Raazi Movie Review
If not a great film, Raazi is at least not a chest thumping patriotic drama and that is a refreshing change.
Raazi has a peculiar duality at the heart of it. This duality shines the brightest in two scenes in the film. A girl is being married off into a new family and the father and daughter are figures of distraught. This could easily be a scene at any wedding but it takes a creative eye to spot a beautiful opportunity to play out the duality in this scene and who better than the amazing Meghna Gulzar who gave us Talvar a few years ago, to do it. This scene plays out on two levels; one, a girl being married into a new family and the other is, the girl is being married into a new country to Spy on their military operations. The other scene where this happens is when, Sahmat, the lead character played by Alia Bhatt, is in Pakistan and is teaching the students in a school, a patriotic song, Ae Watan. The children are singing it for their country, Pakistan and Sahmat, in a corner, is standing and singing the same song for her country, India; the duality playing out.
Raazi is based on the book, Calling Sahmat, which was based on a real life story about a young Indian girl who was married into a Pakistani military family to Spy on their activities and plans. Raazi could easily have been the usual jingoistic, Neeraj Pandey slog about chest thumping patriotism and missing the point all together but it chooses not to be simplistic and crowd pleasing but is a realistic look at a young girl’s extraordinary life. Alia Bhatt seems to be the most sought-after actress at the moment and she surely is justifying all the praise coming her way by carrying a film like Raazi, entirely on her shoulders.
Having an interesting premise to work with, does not prevent Meghna Gulzar from faltering. The very beginning of the film is a bit of a copout. We meet Sahmat, played by Alia Bhatt with just the right amount of vulnerability of a 20 year old spy, the very first time when she saves a squirrel from being crushed by a car and while she saves the squirrel, a friend pushes her away, preventing the truck from hitting her; just like Sahmat is going to Save India in the future from Pakistan and how her country will save her from being killed by Pakistan. The metaphor is in your face and not very subtle.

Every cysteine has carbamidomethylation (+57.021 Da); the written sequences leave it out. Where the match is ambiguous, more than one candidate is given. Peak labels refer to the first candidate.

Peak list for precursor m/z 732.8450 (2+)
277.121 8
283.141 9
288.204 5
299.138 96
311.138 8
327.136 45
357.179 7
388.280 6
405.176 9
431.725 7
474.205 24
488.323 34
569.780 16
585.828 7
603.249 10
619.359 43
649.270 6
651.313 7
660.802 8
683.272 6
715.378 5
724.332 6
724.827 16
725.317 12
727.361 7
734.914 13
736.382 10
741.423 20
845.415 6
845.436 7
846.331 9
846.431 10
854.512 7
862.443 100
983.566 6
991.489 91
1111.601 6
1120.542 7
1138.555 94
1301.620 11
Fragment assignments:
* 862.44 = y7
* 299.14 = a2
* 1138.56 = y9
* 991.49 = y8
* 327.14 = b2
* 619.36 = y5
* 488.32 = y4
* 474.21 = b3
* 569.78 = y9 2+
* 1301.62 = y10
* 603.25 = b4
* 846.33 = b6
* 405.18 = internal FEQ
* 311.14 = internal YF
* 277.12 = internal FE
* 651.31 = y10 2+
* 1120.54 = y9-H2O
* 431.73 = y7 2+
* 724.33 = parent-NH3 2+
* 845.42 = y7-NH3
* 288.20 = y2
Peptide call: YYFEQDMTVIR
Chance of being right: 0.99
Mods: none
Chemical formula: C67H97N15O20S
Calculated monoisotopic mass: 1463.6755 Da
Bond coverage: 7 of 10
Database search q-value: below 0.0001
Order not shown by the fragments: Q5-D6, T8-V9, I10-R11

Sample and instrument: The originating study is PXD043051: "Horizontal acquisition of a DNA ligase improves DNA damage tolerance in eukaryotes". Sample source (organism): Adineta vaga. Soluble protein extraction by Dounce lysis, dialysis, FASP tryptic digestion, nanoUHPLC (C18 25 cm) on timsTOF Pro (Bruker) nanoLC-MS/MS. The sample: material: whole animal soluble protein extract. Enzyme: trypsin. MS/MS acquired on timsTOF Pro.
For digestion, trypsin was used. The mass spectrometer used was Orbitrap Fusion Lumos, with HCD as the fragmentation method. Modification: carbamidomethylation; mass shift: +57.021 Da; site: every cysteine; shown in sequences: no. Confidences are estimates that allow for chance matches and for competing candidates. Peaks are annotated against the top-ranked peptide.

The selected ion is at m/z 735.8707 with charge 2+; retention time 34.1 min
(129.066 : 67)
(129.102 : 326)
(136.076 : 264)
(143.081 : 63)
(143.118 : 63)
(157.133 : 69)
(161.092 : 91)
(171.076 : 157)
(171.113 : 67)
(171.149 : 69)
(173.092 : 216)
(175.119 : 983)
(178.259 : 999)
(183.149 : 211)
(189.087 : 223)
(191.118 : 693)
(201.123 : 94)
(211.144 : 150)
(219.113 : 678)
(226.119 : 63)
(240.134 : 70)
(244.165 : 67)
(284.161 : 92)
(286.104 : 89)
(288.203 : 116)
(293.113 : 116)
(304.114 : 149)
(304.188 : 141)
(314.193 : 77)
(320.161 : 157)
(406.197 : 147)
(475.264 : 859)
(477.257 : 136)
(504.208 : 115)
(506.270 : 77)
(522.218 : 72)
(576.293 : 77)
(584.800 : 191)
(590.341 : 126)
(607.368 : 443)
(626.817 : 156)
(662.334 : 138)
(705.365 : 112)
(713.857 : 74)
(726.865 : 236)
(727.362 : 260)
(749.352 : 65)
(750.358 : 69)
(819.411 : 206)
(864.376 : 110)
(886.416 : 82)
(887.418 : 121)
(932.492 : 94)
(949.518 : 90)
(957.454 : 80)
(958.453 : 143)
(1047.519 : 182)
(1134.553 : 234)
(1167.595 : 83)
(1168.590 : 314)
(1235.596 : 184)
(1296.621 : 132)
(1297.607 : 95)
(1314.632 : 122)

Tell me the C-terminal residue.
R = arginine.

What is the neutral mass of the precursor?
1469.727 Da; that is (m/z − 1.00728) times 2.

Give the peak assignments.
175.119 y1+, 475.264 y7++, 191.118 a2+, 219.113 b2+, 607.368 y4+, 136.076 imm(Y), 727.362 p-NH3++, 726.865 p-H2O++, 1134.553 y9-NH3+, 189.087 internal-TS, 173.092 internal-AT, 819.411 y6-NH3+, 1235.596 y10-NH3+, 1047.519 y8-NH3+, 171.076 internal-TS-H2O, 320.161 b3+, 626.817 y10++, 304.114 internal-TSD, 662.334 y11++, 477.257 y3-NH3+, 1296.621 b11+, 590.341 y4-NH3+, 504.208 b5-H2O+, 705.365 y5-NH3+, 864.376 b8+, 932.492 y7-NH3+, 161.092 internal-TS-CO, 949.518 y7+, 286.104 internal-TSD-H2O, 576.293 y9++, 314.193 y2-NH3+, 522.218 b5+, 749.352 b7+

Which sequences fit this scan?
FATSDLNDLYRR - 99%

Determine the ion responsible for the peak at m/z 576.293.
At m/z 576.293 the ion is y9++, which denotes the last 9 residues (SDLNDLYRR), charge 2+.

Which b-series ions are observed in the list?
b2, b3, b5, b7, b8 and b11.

Raazi is both, a Spy thriller and a real-life story. A real-life story needs an emotional hook, for the audience to hold on to, which Raazi has but a Spy thriller needs a constant build-up of tension and uncertainty to deliver the punch at the right time, this is where Raazi falls short. Though the film is both emotional and thrilling, neither emotions are stringed together in a good screenplay to reach a cathartic, satisfying ending, this story deserved. The characters are underwritten but they benefit heavily from the actors playing them, as they compensate for the absence of depth in them. The character played by Vicky Kaushal, who is Sahmat’s husband, is a loving husband, an obedient son and broad-minded army officer who understands his wife’s sentiment about her country. The film does not benefit from this character because, when the character goes from being loving to livid, it is not a natural character progression that we see.
What Raazi lacks is an organic progression of characters and story and is further affected by a contrived screenplay that ends up being a cop out by the end of the film. The threads are tied up too easily and the pain is not allowed to linger and hence ends up being impalpable for the audience. However, Raazi redeems itself to some extent with beautiful performances and an interesting story.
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Raazi gains by not being a jingoistic attempt at manipulating emotions and is a mostly honest telling of an incredible story of sacrifice and courage. It respects the audience’s intelligence and never gets judgemental, which is a rarity in stories about the nation. Although not a great film, you would not regret watching it.